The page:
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One man, his daughters and his dog

15 June 2021

One man, his daughters and his dog

Housing program reunites a family

Words Don McCrae

I met Chris around 12 years ago when he was in his 30s. I was working at a centre for homeless men in Hobart, running a program for men coming out of prison. Chris had been living there after leaving prison for an accumulation of minor offences. He had two children from a long-term relationship, but they had been placed into state care at an early age because their mother was also in prison, serving a long sentence for a significant crime.

Soon after this, I began working for the Salvos as a team leader and stayed in touch with Chris.

He spent years couch-surfing and, when he eventually found a property, he would take in people experiencing homelessness. Problems would arise and the tenancies would invariably end, which left Chris back on the streets.

About five years ago, Chris met the love of his life – a puppy he rescued from the pound and called Mutley. This puppy grew into a rambunctious beast that was big enough to put a saddle on! If you have ever tried to apply for a rental with such a beast in tow, you would appreciate that this is not always what real estate agents are looking for, so Chris could not secure a property.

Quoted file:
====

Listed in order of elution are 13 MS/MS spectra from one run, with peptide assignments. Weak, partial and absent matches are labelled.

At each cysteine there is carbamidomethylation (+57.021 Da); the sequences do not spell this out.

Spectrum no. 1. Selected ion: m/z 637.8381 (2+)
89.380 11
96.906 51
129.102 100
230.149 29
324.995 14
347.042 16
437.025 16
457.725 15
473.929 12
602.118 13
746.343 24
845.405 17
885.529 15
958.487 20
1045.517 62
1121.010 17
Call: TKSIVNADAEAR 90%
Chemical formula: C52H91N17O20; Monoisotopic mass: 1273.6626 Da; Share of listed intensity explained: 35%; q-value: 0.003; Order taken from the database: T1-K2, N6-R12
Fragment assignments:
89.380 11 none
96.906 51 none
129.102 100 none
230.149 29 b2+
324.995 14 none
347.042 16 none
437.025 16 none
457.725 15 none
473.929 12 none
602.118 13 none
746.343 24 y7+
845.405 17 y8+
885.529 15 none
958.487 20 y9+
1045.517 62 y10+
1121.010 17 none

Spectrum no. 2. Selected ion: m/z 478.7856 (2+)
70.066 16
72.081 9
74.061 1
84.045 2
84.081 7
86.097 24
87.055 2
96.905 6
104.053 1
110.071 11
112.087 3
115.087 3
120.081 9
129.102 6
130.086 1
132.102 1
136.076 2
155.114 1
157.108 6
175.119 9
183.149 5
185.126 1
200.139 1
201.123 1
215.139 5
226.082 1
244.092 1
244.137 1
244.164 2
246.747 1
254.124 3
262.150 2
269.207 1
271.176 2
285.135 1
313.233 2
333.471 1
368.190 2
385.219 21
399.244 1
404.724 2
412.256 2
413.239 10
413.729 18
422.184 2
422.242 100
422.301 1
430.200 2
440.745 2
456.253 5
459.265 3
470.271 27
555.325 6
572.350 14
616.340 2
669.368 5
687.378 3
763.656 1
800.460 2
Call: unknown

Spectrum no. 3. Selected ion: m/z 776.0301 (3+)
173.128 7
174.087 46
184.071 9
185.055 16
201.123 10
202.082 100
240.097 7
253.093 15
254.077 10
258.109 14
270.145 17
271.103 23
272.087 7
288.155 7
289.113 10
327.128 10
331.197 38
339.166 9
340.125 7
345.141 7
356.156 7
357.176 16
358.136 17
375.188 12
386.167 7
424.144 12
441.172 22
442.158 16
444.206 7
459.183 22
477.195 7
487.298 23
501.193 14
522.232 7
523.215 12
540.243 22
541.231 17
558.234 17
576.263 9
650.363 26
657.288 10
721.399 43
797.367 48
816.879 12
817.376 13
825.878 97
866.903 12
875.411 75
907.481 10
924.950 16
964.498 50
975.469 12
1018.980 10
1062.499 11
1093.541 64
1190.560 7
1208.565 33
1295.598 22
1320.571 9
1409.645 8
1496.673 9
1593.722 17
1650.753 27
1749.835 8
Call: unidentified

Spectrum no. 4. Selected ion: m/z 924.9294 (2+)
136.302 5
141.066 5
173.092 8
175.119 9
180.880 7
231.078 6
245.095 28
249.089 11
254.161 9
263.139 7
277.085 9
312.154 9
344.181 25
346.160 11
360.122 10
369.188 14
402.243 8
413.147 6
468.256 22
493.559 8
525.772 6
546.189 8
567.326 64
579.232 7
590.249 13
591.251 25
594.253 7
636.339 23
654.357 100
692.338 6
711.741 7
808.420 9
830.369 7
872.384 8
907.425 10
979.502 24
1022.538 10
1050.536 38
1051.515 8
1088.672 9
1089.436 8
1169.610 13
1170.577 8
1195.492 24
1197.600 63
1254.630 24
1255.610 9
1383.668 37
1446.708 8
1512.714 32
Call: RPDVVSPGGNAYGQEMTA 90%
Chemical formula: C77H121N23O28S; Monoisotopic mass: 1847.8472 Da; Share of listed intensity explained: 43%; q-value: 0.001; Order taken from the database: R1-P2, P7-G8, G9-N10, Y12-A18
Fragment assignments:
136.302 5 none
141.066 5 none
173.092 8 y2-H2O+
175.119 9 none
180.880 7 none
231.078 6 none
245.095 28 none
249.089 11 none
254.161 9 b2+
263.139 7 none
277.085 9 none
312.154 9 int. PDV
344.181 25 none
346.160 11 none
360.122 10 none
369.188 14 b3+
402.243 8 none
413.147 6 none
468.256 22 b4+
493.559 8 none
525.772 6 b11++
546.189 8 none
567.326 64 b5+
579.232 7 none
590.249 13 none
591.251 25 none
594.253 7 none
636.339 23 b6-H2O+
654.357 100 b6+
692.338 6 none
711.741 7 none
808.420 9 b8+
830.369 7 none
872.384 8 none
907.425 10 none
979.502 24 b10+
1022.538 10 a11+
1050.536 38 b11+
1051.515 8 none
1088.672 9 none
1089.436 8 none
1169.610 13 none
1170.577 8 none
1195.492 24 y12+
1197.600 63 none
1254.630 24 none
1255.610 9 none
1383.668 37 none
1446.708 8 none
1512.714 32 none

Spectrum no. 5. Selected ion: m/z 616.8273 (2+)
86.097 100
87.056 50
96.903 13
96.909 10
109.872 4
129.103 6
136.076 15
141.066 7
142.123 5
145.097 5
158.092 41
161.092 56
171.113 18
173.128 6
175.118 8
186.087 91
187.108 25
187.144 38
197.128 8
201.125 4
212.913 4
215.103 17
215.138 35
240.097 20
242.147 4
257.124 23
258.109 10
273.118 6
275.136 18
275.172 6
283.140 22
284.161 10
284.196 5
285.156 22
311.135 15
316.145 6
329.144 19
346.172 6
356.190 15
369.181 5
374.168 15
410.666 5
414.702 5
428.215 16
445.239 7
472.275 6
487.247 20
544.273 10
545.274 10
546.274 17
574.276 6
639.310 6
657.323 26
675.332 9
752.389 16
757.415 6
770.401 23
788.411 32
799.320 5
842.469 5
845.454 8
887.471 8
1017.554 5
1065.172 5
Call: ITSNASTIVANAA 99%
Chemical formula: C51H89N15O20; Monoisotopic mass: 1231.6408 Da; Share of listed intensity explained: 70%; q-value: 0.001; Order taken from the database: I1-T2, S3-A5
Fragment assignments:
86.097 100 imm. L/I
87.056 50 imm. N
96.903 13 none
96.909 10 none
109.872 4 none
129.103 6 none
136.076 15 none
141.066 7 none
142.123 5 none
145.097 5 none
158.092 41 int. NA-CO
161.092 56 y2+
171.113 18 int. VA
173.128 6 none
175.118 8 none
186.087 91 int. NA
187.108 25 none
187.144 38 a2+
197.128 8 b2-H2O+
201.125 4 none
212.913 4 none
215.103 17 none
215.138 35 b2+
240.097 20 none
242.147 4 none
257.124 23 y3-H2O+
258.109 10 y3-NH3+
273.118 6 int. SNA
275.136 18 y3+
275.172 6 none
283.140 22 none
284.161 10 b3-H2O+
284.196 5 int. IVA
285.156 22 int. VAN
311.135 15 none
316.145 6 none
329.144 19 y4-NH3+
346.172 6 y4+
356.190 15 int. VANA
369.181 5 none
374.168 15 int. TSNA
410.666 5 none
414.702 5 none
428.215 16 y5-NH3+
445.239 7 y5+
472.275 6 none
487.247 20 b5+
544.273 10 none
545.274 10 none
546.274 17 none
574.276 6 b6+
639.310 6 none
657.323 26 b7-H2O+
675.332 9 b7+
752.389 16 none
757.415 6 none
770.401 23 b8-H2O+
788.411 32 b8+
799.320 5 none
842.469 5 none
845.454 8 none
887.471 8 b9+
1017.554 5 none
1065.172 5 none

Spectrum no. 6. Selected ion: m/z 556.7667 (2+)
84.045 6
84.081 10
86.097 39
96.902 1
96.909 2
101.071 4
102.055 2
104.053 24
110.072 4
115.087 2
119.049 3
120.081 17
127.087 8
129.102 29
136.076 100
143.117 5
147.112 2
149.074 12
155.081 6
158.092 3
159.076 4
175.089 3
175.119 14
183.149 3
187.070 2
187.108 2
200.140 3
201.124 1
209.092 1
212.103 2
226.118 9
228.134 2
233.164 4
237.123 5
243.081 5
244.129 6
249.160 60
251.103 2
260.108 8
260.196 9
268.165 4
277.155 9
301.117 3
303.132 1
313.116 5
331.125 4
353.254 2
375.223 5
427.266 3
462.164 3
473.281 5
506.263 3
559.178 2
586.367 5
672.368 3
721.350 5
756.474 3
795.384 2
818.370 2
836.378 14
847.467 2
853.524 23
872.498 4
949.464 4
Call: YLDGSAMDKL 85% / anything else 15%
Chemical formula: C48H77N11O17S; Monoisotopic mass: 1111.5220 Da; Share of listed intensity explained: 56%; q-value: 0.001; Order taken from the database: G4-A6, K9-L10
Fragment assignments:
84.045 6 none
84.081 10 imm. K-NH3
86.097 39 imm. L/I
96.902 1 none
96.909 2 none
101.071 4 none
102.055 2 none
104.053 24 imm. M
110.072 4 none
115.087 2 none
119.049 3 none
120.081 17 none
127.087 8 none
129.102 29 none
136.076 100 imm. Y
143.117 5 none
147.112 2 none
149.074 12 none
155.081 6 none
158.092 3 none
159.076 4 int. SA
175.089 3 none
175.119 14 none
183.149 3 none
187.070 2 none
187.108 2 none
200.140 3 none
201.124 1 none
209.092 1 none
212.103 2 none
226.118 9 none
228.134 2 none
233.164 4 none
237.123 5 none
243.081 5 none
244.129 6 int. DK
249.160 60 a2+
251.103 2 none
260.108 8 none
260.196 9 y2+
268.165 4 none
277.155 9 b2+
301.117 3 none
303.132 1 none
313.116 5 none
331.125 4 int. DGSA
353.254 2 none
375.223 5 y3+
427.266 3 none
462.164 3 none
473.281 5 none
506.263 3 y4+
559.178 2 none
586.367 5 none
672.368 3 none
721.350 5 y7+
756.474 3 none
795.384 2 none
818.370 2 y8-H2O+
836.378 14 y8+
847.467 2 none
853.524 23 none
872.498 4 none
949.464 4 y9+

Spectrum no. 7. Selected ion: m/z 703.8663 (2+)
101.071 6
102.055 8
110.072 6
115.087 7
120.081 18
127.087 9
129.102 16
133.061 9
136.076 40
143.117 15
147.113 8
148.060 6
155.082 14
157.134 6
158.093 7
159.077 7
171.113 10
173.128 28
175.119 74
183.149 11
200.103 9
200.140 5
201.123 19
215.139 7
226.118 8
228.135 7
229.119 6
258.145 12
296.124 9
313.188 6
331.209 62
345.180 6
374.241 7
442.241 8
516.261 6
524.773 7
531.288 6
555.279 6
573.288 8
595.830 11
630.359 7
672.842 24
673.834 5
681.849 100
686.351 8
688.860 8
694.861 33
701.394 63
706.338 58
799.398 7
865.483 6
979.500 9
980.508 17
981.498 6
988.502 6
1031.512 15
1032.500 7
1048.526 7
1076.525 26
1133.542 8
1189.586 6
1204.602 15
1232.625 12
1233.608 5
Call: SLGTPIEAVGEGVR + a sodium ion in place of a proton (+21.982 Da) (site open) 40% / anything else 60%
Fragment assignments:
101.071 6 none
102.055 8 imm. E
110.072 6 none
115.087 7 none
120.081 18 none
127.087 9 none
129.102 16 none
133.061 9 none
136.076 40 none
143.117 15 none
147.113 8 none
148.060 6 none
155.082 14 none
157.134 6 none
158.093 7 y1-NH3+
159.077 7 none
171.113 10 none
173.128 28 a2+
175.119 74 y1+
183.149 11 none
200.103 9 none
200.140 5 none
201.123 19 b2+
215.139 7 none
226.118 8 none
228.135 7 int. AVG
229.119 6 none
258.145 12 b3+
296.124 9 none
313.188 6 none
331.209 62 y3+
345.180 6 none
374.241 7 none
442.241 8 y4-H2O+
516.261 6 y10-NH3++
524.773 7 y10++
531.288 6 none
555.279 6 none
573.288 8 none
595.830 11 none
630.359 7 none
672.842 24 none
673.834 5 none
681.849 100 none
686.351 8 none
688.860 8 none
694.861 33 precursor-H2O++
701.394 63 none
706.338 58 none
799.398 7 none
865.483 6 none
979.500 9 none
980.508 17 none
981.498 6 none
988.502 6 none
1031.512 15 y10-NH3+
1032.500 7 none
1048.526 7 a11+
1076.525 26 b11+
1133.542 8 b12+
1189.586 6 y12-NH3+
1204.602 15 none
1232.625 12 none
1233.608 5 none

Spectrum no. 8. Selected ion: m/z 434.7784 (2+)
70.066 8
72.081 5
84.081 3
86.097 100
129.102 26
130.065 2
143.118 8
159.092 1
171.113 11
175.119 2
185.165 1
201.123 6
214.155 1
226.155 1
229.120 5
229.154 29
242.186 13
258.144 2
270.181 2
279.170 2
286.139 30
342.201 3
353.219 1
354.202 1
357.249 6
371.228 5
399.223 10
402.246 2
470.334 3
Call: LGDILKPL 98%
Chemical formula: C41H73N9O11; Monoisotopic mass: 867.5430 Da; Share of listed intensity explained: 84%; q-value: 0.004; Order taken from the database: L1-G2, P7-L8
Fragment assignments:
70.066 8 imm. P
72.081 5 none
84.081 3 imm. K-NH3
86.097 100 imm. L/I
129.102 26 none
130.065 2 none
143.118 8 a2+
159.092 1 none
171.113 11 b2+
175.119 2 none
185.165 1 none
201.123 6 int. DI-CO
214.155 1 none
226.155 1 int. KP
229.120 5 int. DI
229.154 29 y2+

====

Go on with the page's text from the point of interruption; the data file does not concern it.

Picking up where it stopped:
Many community housing properties for single men are one-bedroom units, so it was unlikely that Chris would ever be successful in finding a place appropriate for a large dog.

Chris slept in a tent for months at a time. He said Mutley was his only companion and once saved his life after someone threatened him with a machete. The pair managed to couch-surf until Chris eventually purchased a car for them to sleep in. He would frequently be asked to move on from where he chose to park and was invariably caught driving without a licence. After his fourth charge, he was sent to jail.

When I saw Chris in jail two years ago, he told me that Mutley was being looked after by a friend. When Chris was released, his friend allowed him to couch-surf. This provided a period of stability for the short term, and Chris worked with Child Safety Services to gain access to his children. Over the next two years, Chris worked to have access visits with his children to a point where they started staying overnight and for weekends.

Even though Chris didn’t have his own house, things were beginning to look up. Recently, Chris came to me and said that he couldn’t stay with his friend anymore and was being forced to move out. He was expecting his daughters to move in on the weekend and, with the change in circumstances, the dream of having his children come to live with him was snatched away in an instant. Chris was distraught.

In my role, I was able to assist Chris, and within two days the Salvos helped secure accommodation for his family, including Mutley.

I find it hard to remember a time when someone was so amazed that, in the face of adversity, the Salvos came through. This is what we do, and it’s moments like these that bring the real rewards for our work.

Don McCrae is team leader, Salvation Army Supported Housing, Street to Home, Tasmania.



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